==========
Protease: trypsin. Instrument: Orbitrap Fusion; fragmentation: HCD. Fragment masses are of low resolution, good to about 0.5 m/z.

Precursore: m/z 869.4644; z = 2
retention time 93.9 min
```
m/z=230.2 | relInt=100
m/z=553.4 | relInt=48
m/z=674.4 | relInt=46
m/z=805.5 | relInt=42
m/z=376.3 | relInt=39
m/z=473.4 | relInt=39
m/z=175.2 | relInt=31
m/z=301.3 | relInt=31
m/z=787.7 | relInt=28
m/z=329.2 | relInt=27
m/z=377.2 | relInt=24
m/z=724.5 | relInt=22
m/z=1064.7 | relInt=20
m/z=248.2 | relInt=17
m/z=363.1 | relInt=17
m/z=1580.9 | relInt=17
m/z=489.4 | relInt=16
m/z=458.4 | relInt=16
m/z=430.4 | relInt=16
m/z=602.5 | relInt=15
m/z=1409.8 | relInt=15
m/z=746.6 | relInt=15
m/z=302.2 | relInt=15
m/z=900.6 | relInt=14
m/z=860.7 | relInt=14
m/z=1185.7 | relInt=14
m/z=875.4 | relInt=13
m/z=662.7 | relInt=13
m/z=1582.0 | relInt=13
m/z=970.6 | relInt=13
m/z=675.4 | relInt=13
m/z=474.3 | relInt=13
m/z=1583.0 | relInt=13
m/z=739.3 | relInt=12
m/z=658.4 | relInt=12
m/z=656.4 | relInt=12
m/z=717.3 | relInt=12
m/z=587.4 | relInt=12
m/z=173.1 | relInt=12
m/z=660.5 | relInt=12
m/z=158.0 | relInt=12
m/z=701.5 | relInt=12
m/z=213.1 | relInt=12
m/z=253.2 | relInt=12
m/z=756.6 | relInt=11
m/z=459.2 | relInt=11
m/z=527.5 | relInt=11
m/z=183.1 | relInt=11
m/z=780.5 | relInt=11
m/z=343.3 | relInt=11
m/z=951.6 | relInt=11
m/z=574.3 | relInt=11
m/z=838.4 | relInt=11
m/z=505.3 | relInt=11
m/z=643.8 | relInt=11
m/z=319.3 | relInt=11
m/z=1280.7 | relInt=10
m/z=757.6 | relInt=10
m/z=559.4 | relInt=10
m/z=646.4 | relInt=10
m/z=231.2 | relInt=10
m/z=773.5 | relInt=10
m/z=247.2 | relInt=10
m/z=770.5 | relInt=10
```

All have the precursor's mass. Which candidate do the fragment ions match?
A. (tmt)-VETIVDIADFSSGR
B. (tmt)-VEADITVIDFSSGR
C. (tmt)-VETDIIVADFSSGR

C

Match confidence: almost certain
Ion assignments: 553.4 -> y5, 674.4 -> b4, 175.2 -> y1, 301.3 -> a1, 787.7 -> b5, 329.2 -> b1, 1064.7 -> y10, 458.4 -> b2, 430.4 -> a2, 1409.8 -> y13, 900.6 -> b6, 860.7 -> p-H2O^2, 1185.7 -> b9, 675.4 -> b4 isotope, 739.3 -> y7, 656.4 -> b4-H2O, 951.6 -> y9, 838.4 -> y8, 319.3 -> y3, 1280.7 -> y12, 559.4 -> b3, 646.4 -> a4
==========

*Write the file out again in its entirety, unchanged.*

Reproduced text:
Protease: trypsin. Instrument: Orbitrap Fusion; fragmentation: HCD. Fragment masses are of low resolution, good to about 0.5 m/z.

Precursore: m/z 869.4644; z = 2
retention time 93.9 min
```
m/z=230.2 | relInt=100
m/z=553.4 | relInt=48
m/z=674.4 | relInt=46
m/z=805.5 | relInt=42
m/z=376.3 | relInt=39
m/z=473.4 | relInt=39
m/z=175.2 | relInt=31
m/z=301.3 | relInt=31
m/z=787.7 | relInt=28
m/z=329.2 | relInt=27
m/z=377.2 | relInt=24
m/z=724.5 | relInt=22
m/z=1064.7 | relInt=20
m/z=248.2 | relInt=17
m/z=363.1 | relInt=17
m/z=1580.9 | relInt=17
m/z=489.4 | relInt=16
m/z=458.4 | relInt=16
m/z=430.4 | relInt=16
m/z=602.5 | relInt=15
m/z=1409.8 | relInt=15
m/z=746.6 | relInt=15
m/z=302.2 | relInt=15
m/z=900.6 | relInt=14
m/z=860.7 | relInt=14
m/z=1185.7 | relInt=14
m/z=875.4 | relInt=13
m/z=662.7 | relInt=13
m/z=1582.0 | relInt=13
m/z=970.6 | relInt=13
m/z=675.4 | relInt=13
m/z=474.3 | relInt=13
m/z=1583.0 | relInt=13
m/z=739.3 | relInt=12
m/z=658.4 | relInt=12
m/z=656.4 | relInt=12
m/z=717.3 | relInt=12
m/z=587.4 | relInt=12
m/z=173.1 | relInt=12
m/z=660.5 | relInt=12
m/z=158.0 | relInt=12
m/z=701.5 | relInt=12
m/z=213.1 | relInt=12
m/z=253.2 | relInt=12
m/z=756.6 | relInt=11
m/z=459.2 | relInt=11
m/z=527.5 | relInt=11
m/z=183.1 | relInt=11
m/z=780.5 | relInt=11
m/z=343.3 | relInt=11
m/z=951.6 | relInt=11
m/z=574.3 | relInt=11
m/z=838.4 | relInt=11
m/z=505.3 | relInt=11
m/z=643.8 | relInt=11
m/z=319.3 | relInt=11
m/z=1280.7 | relInt=10
m/z=757.6 | relInt=10
m/z=559.4 | relInt=10
m/z=646.4 | relInt=10
m/z=231.2 | relInt=10
m/z=773.5 | relInt=10
m/z=247.2 | relInt=10
m/z=770.5 | relInt=10
```

All have the precursor's mass. Which candidate do the fragment ions match?
A. (tmt)-VETIVDIADFSSGR
B. (tmt)-VEADITVIDFSSGR
C. (tmt)-VETDIIVADFSSGR

C

Match confidence: almost certain
Ion assignments: 553.4 -> y5, 674.4 -> b4, 175.2 -> y1, 301.3 -> a1, 787.7 -> b5, 329.2 -> b1, 1064.7 -> y10, 458.4 -> b2, 430.4 -> a2, 1409.8 -> y13, 900.6 -> b6, 860.7 -> p-H2O^2, 1185.7 -> b9, 675.4 -> b4 isotope, 739.3 -> y7, 656.4 -> b4-H2O, 951.6 -> y9, 838.4 -> y8, 319.3 -> y3, 1280.7 -> y12, 559.4 -> b3, 646.4 -> a4